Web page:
Should publishers switch to GA4? 

Yes! Arrival of GA4 is one of top programmatic trends of 2023. This upgraded version of Universal Analytics is designed to keep publishers relevant and competitive, especially in a cookie-less world where data privacy regulations are becoming more stringent. Publishers should switch to Google Analytics 4 right now as it will give them the opportunity to customize the setup including using the latest site tag. 

GA4 offers varied enhancements that allow publishers to track important metrics and analyze data from both web and app platforms. By solely relying on older versions like Universal Analytics (UA), publishers may limit their ability to gather comprehensive data and insights across multiple platforms. This can hinder their understanding of user behavior, engagement, and the effectiveness of their marketing efforts across various channels.

What if publishers will not make the switch to GA4?

If publishers do not set up their own Google Analytics 4 (GA4) property, Google will automatically configure one for them, including a few basic settings that align with their existing Universal Analytics property.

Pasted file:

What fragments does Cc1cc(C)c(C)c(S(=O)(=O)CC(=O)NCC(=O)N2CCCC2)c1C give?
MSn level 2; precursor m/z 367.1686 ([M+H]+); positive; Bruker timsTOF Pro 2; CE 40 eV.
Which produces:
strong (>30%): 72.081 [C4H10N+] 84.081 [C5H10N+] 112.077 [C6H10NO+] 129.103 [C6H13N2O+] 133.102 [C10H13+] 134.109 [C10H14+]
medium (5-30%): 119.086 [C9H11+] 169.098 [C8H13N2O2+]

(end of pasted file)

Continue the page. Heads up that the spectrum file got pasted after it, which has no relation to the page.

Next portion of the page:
For Universal Analytics customers using website tags like gtag.js or analytics.js (including through tag management systems like Google Tag Manager), Google will generate a connected site tag to direct traffic to the new GA4 property. This process aims to reuse existing tags whenever possible. However, if users prefer not to have a GA4 property automatically created and configured based on their existing Universal Analytics property and tags, they have the option to opt out.

Universal Analytics vs GA4- What is the difference?

  1. App and website tracking

Universal Analytics (UA) primarily focuses on tracking web-based analytics on user behavior, conversions, and other metrics related to web analytics. It also has the ability to track mobile apps however it uses the Google Analytics SDK for mobile app tracking.